October 04, 2011

Cooling Solutions

This has been another project I've picked at over the summer. I've waited until it was wrapped up so it'd look like I'd at least gotten something done.

First was the secondary CTS for the MS2. General consensus was the area of choice was a flat spot atop the neck for the upper radiator hose. However I wasn't comfortable drilling/tapping the head while it was still in the car so I hemmed and hawed over a variety of solutions. After nickel and dimeing myself with an assortment of different adapters and tees (non of which fit where the two existing sensors reside) I started shopping around for an inline hose adapter to stick the sensor to. Disgusted by the $30.00+ average I then set out for the more cost effective solution of making my own. This ended up consisting of a bead-rolled 35mm aluminum hose joiner with a 1/8 NPT bung welded to it.

To attach it to the head I sourced an appropriately sized silicon coupler, which ended up coming from HPS. Early on I had also decided I wanted to rid myself of OEM spring clamps. Of course I was extremely picky about their replacements and simply refused to settle for hose clamps from the hardware store. I finally found Forge Motorsport and was satisfied with their clamps for their stainless construction throughout, wider band, and rolled edges (the hose joiner also came from them). The upper radiator hose did require some trimming off each end to compensate for the extra length of my adapter but fit otherwise.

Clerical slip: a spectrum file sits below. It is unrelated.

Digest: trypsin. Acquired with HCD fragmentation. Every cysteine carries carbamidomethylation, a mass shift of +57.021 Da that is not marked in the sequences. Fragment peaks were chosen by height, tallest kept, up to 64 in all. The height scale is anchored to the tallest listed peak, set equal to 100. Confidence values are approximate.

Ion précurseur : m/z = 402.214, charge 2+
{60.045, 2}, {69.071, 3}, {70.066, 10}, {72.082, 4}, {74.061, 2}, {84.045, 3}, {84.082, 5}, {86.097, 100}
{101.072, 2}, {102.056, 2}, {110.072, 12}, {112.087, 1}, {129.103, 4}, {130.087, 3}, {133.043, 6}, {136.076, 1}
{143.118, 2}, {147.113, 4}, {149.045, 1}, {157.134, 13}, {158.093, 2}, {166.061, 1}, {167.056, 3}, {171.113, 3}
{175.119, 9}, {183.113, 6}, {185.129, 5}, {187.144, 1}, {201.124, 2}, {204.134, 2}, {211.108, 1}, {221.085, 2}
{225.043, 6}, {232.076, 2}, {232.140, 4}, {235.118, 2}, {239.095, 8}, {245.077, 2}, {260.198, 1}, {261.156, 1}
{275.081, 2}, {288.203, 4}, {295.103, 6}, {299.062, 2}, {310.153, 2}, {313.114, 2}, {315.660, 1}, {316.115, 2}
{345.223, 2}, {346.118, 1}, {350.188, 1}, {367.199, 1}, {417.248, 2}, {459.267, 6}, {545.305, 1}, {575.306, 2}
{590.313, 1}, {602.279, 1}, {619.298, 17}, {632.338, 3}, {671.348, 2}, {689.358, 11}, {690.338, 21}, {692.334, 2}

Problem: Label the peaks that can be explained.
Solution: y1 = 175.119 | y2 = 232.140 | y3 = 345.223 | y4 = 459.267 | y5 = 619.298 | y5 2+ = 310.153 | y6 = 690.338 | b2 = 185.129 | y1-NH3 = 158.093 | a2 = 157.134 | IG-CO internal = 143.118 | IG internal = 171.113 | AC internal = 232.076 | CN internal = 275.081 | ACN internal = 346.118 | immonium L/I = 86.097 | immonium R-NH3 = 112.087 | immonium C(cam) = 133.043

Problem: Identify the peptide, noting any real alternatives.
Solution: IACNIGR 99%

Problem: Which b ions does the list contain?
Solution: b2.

The lower radiator hose was another challenge in itself. The design of my manifold placed the turbocharger low enough to interfere with the normal routing of the lower hose. I played with simply flipping the thermostat housing, as I'd seen it done successfully before, but couldn't get things where I wanted them. I did some hunting for aftermarket housings (too costly) and even looked at housings for other GM applications. I was able to cross reference the Saturn thermostat to early 90's Saab 900's but couldn't justify spending the money without it being a sure thing.

Like anything with the Saturn I'd just have to modify the existing one myself. After some eyeballing I found that I could rotate the lower radiator hose so it would frame the compressor inlet, essentially creating the needed clearance to run an intake. For the hose to meet the thermostat housing required the neck to turn down 45 degrees so along came a mandrel bent piece of 1" OD aluminum tubing, some cutting, test fitting, and marking. Then off to work with Dad to get TIG welded. Upon return I prepped and painted it in Eastwood Alumablast before reassembly and installation.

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